pleasant experience. In Arabic, however, Karen Armstrong tells us that Muhammad

“[created] a new literary form and a masterpiece of Arab prose and poetry.
Many of the first believers were converted by the sheer beauty of the Quran,
which resonated with their deepest aspirations, cutting through their
intellectual preconceptions in the manner of great art, and inspiring them, at a
level more profound than the cerebral, to alter their whole way of life.” (Islam,
p. 5)

This does not happen to those reading the English version. I was looking for
something that I could quote in this sermon. I didn’t find anything.

In fact, there is very little in our UU literature that reflects any common ground with
Islam. The Rev. Mark Morrison-Read writes:

“You’ll find no UUs for Muslim Awareness, or Muslim Fellowship or Covenant of
UU Muslims in our congregations. Go through our hymnal and you’ll find two
selections that we have adapted from Islam. You’ll not find it mentioned in our
Purposes and Principles along with “Jewish and Christian teachings.” You are
unlikely to ever hear the Quran quoted in a UU sermon or used as a reading.
You are much more likely to hear one of the Sufi Mystic, Rumi’s poems.
Admittedly, my evidence is anecdotal. However, it seems to me that while we
consider ourselves to be an open-minded and tolerant faith we have yet to
figure out how to connect with Islam.”

The Quran has no narrative line. It is doctrinal, praising God and declaring God’s
law. This makes it difficult for Unitarian Universalists to connect with Islam. Our
faith is a non-doctrinal faith and our practice is a matter of individual conscience.
Where Islamic teachings give the believer strict rules to live by; Unitarian
Universalism insists that we be free to make ethical choices. The Quran and the
necessity for Muslims to surrender to its authority is unimaginable for most of us.
The obligations of the five pillars of Islam would be difficult for us to accept even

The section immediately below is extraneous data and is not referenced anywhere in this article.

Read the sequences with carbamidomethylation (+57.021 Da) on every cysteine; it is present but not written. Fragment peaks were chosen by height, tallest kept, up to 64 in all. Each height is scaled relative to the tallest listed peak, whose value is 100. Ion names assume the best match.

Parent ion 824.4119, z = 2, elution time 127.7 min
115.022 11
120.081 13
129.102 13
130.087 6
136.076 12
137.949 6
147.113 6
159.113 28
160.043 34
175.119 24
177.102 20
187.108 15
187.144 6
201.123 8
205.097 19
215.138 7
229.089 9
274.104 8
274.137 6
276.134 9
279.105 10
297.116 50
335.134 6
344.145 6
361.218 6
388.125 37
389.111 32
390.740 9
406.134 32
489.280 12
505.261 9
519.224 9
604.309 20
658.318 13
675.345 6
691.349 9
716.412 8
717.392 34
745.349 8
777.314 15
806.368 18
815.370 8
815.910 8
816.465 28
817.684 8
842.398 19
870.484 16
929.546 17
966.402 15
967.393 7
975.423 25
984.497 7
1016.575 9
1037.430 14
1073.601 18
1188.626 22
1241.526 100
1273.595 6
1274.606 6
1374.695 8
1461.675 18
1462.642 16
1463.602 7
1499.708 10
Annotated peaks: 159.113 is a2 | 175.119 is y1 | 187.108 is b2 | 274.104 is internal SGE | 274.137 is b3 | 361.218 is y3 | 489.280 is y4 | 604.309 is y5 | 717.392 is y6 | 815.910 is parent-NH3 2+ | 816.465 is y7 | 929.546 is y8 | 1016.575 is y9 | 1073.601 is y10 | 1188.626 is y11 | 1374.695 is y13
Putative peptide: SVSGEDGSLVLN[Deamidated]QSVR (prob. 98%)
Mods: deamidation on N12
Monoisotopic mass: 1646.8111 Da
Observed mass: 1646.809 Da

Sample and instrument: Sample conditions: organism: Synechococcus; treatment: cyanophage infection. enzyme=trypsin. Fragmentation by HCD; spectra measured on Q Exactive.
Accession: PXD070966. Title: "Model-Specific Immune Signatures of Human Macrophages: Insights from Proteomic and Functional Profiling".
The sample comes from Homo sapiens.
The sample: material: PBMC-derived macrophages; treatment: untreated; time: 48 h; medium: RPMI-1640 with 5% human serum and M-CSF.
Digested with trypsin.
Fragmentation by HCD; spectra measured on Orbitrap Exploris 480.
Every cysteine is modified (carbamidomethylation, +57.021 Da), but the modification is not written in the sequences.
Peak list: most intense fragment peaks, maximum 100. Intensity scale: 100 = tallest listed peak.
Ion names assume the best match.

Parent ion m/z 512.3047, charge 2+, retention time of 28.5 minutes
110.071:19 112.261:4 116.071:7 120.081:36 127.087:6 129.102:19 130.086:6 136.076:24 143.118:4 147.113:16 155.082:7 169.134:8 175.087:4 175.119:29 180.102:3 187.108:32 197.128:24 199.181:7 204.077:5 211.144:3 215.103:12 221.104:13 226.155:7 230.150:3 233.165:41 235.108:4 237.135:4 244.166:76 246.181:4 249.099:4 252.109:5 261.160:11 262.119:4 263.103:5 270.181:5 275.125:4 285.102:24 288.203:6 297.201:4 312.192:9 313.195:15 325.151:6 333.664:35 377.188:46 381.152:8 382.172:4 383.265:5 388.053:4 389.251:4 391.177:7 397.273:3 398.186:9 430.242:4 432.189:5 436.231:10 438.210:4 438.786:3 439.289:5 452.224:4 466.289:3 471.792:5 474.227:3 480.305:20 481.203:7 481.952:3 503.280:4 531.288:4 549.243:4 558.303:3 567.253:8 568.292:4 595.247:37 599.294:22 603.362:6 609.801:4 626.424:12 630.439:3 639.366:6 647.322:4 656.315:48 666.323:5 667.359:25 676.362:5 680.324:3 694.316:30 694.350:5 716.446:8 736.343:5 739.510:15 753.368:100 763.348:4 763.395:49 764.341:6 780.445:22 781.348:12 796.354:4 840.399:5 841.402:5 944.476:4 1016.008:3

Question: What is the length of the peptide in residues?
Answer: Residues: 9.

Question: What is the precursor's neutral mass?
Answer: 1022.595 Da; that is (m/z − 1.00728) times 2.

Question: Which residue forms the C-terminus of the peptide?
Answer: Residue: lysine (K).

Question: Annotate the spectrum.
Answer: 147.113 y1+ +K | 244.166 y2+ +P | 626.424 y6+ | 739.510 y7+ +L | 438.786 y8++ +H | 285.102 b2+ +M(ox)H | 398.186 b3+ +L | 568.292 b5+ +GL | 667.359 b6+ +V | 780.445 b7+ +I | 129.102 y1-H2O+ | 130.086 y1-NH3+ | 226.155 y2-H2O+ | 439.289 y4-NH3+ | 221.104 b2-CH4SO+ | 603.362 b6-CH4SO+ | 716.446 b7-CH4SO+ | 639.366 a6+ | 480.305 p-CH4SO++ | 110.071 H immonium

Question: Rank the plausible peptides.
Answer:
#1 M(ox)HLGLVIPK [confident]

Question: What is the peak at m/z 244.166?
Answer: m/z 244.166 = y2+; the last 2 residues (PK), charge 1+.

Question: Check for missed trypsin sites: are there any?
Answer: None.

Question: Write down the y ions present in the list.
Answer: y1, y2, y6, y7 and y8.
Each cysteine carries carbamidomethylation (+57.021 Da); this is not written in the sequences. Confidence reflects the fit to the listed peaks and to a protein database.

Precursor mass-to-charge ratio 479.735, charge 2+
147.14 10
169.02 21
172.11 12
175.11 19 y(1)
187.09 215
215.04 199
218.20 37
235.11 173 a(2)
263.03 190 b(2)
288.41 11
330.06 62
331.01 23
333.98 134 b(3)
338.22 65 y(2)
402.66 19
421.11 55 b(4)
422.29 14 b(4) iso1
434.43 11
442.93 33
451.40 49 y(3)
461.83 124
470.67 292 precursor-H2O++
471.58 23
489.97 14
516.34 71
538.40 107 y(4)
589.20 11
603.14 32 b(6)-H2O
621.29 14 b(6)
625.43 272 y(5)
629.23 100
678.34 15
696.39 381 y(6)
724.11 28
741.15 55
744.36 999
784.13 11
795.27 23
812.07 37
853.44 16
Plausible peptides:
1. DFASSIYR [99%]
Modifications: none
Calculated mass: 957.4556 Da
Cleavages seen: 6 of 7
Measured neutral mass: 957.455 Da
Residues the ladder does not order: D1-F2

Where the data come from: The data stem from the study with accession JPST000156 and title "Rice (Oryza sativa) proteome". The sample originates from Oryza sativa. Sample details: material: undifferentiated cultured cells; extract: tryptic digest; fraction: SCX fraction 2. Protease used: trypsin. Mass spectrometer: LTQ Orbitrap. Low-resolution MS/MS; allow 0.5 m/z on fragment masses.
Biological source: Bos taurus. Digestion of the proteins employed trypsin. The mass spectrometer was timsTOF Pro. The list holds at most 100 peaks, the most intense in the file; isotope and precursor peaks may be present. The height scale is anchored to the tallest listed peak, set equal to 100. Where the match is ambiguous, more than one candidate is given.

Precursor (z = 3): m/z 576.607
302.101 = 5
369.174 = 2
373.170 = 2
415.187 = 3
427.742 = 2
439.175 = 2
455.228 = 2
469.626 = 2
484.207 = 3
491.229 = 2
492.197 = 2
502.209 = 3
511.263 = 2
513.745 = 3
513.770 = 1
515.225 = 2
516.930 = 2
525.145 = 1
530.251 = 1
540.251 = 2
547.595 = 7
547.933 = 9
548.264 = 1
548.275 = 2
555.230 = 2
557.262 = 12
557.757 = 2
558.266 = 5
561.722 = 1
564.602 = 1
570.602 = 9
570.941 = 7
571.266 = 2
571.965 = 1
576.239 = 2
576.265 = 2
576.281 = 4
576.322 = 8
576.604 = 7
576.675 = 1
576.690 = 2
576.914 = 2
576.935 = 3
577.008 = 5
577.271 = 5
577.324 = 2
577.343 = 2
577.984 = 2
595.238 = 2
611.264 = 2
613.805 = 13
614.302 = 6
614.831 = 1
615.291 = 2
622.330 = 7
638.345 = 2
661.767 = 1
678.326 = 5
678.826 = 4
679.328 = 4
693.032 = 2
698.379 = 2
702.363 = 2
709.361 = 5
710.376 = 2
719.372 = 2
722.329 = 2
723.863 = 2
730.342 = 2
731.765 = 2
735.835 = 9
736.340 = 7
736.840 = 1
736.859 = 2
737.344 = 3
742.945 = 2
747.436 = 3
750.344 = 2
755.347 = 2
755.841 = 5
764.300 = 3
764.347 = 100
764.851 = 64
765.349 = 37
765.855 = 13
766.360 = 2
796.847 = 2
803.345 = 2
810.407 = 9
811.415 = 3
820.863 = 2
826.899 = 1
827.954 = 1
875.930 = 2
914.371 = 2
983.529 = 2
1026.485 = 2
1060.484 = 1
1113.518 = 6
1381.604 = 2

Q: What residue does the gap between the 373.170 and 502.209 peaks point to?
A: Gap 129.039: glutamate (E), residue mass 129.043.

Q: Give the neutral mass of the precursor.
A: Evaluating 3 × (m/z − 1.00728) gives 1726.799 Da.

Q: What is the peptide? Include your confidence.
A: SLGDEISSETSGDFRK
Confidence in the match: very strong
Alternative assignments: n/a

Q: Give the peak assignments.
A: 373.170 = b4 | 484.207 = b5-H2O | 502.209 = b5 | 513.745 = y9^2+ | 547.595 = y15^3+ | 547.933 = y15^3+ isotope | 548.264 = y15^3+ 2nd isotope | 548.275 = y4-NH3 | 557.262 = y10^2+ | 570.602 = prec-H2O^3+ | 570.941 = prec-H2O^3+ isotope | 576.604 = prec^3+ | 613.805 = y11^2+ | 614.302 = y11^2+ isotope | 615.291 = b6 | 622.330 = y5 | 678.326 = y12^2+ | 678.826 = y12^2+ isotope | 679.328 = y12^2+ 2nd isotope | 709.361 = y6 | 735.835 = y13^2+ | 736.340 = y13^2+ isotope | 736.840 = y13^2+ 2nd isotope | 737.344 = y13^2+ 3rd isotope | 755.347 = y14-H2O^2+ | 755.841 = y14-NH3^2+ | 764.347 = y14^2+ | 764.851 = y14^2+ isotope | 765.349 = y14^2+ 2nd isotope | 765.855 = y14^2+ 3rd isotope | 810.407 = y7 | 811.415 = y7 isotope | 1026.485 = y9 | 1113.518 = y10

though we share parts of the underlying value system.

The Five Pillars of Islam are the practices required of all Muslims, they are what
identify a person as being a Muslim. The first is Shahada, publicly stating that there
is one god, Allah, and Muhammad is his messenger. Muslims are Unitarian with a
small “u”. Our heritage is rich with the understanding of God as one. We are
unable to define what that “one” is, and in this difficulty we are in good company
with Islam. Setting aside the teachings of the Quran, which are presented as the
teachings of Allah, the Muslim faith allows no human characteristic to be applied to
Allah. No descriptions can be made to anthropomorphize Allah.

The second pillar is Salat or worship. This is the practice of praying towards Mecca
five times each day. Those living in a community with a Mosque would consider the
Mosque as a more fitting location for this religious practice. The prayers are
prescribed and involve words from the Quran, and various bowing and kneeling
postures. The final words involve turning both to one’s left and right and saying a
blessing of peace: “Peace be upon you all and the mercy and blessings of God.” The
“peace,” or taslim, is considered to be directed to one’s fellow Muslims and beyond
them to all who are in need of God’s guidance and blessing. This generous act of
praying for peace and for others concludes the salat.

Giving alms to the poor or Zakat is the third pillar. This is required by everyone who
can afford it. These contributions are to be distributed to those in need. They are
not offered as charity, but as one’s obligation, part of one’s religious practice.
Muhammad’s teaching provided an egalitarian approach to wealth, those who have
should provide for those who have not. Our second principle, that we affirm and